Spaying and Neutering: The Undisputed Answer 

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Photo By longbeach.gov

Lydia Ellis, Guest Writer

Take a walk down the crowded rows of an animal shelter to see just how serious the pet overpopulation problem in the U.S. remains. Sadly, we have reached a point where there’s controversy over whether or not spaying and neutering animals is a sound practice. However, not only is spaying and neutering animals the clear solution to pet overpopulation, but the health benefits of altering pets are also undeniable. Spaying and neutering animals is essential to eliminate the killing and abandonment of companion pets without homes. In fact, the greatest act of kindness would be to create policies and resources to make this procedure possible for all pet owners, not to abandon our progress. 

In the United States alone, pet overpopulation is an urgent problem. Each year, millions of dogs and cats are euthanized due to overpopulation as a result of irresponsible and ignorant pet ownership. The health benefits of spaying and neutering animals are also undeniable. According to the Humane Society, the life expectancy of neutered male dogs is 13.8% longer and 26.3% longer for spayed female dogs. Similarly, spaying and neutering animals greatly decreases the risk of some illnesses such as benign prostatic hyperplasia and testicular cancer. Undeniably, spaying and neutering pets is the most effective option for reducing the tragic number of innocent unwanted animals killed every day and provides health benefits for animals. 

With the facts supporting the positive impact of spaying and neutering pets clear, those denouncing this practice and promoting unproven alternatives are only exacerbating the problem without providing a solution. For example, some people argue for injectable sterilants over spaying and neutering animals. This option stems from the idea that desexing animals is unnecessary. Regardless, this alternative would not be nearly as effective because it is experimental, less accessible, and requires maintenance. Another alternative proposed is vasectomies and tubal ligations. These operations reduce birth rates without affecting the hormones of the animal. However, these operations are also less common, more complicated, and more expensive than spaying and neutering. Opponents to spaying and neutering unfortunately provide no practical solutions. Because this pet overpopulation problem is so serious, there isn’t room to be experimental. There is an effective solution already established.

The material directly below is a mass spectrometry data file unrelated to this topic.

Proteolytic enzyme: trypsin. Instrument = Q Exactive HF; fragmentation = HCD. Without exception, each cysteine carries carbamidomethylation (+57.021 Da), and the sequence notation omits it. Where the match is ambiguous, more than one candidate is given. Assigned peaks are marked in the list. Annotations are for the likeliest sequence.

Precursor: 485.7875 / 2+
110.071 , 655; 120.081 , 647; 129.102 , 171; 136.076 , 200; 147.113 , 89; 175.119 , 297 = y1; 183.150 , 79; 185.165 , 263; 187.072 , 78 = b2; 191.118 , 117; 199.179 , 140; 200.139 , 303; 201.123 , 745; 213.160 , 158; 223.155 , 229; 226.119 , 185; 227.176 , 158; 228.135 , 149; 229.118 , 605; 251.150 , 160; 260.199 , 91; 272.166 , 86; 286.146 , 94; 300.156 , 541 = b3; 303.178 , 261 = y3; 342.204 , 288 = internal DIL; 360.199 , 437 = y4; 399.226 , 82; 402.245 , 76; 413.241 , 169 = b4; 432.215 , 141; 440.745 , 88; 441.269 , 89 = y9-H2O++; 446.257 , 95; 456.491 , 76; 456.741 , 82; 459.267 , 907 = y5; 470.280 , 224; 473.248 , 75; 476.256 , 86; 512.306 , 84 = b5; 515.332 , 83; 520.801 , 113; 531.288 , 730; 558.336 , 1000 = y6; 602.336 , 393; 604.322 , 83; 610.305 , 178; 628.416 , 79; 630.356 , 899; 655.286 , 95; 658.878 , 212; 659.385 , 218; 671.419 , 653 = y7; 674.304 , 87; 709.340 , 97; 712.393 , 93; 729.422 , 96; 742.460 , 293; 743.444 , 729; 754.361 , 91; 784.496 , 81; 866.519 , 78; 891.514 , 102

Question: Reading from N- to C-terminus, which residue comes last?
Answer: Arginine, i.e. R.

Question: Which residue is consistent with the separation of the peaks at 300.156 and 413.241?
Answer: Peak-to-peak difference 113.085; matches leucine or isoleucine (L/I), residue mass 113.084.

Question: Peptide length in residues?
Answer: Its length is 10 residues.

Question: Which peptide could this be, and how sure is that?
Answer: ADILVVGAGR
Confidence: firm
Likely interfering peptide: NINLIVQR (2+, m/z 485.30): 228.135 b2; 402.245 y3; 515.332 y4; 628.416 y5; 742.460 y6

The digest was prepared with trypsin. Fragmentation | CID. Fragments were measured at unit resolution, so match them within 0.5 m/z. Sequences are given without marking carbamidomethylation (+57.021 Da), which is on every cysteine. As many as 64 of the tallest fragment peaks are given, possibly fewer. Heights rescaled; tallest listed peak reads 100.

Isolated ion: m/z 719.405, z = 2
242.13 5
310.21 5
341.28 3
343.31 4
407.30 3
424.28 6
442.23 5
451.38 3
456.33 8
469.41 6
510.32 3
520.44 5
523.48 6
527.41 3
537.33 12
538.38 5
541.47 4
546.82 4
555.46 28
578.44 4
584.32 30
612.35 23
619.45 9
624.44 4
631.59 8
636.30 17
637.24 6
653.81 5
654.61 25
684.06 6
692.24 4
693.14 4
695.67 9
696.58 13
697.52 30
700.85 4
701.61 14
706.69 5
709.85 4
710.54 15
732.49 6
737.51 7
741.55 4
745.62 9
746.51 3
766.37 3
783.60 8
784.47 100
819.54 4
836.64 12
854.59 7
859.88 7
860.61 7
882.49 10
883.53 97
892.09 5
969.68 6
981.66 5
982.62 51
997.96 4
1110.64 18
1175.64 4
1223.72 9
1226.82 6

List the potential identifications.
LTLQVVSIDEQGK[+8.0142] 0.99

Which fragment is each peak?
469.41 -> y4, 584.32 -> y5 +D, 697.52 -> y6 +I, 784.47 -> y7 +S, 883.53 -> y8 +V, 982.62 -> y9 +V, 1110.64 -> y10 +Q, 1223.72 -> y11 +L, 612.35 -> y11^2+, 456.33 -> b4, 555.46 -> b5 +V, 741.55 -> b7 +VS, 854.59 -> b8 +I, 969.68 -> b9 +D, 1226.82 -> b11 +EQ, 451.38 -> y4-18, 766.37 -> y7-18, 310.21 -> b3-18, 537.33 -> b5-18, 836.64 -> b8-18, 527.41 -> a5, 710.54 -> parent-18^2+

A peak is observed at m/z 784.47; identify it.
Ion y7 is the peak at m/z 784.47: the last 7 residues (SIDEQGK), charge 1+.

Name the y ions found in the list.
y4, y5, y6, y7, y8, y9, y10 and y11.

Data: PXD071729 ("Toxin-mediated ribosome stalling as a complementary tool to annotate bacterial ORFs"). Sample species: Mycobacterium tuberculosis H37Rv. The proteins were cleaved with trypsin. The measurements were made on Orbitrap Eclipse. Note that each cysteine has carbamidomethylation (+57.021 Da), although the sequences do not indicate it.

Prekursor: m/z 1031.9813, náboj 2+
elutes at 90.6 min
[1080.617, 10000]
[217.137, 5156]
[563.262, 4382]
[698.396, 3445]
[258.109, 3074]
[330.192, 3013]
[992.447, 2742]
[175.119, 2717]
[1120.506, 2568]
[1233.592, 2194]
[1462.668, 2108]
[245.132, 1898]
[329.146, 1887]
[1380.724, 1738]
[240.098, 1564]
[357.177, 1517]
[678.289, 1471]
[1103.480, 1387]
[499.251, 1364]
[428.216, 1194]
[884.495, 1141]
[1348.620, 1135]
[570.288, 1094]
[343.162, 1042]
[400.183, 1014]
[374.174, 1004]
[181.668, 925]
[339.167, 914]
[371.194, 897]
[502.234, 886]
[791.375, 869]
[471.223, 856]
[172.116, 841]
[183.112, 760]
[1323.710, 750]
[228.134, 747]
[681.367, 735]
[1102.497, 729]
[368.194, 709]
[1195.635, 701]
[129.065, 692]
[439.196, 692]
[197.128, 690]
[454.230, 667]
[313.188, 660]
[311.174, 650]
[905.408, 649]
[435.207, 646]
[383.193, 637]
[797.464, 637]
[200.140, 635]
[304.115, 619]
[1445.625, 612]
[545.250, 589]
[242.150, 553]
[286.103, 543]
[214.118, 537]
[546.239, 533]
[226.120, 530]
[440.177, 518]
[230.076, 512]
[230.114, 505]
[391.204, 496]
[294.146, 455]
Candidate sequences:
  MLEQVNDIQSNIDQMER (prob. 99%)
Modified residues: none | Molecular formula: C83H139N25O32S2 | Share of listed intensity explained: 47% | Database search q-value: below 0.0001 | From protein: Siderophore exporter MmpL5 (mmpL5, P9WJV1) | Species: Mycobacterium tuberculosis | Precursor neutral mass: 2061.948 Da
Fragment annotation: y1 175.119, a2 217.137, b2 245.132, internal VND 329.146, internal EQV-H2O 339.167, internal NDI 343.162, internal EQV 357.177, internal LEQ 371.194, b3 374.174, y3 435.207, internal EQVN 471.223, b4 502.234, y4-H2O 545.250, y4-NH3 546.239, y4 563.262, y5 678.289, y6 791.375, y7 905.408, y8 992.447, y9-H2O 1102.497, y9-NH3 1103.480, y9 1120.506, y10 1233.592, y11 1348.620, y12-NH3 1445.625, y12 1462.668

Instead, if state and local governments contributed funding and resources towards making spaying and neutering clinics available to all, lower income pet owners wouldn’t be left out of the equation. In the U.S., the operation to spay or neuter an animal typically costs at least $200. Although animals who are adopted through shelters are altered, countless stray animals never enter a shelter. Show animal owners and breeders obviously don’t alter their animals, but they also don’t take any responsibility for the kittens and puppies that are produced. More education and reduced-cost or free services are desperately needed. 

Spaying and neutering animals is the undisputed answer to the problem of pet overpopulation. Longer life spans, decreased risk of illness, and better behavior are all additional benefits of spaying and neutering pets. The problem is complex, but the solution is simple. Let’s keep it that way. 

 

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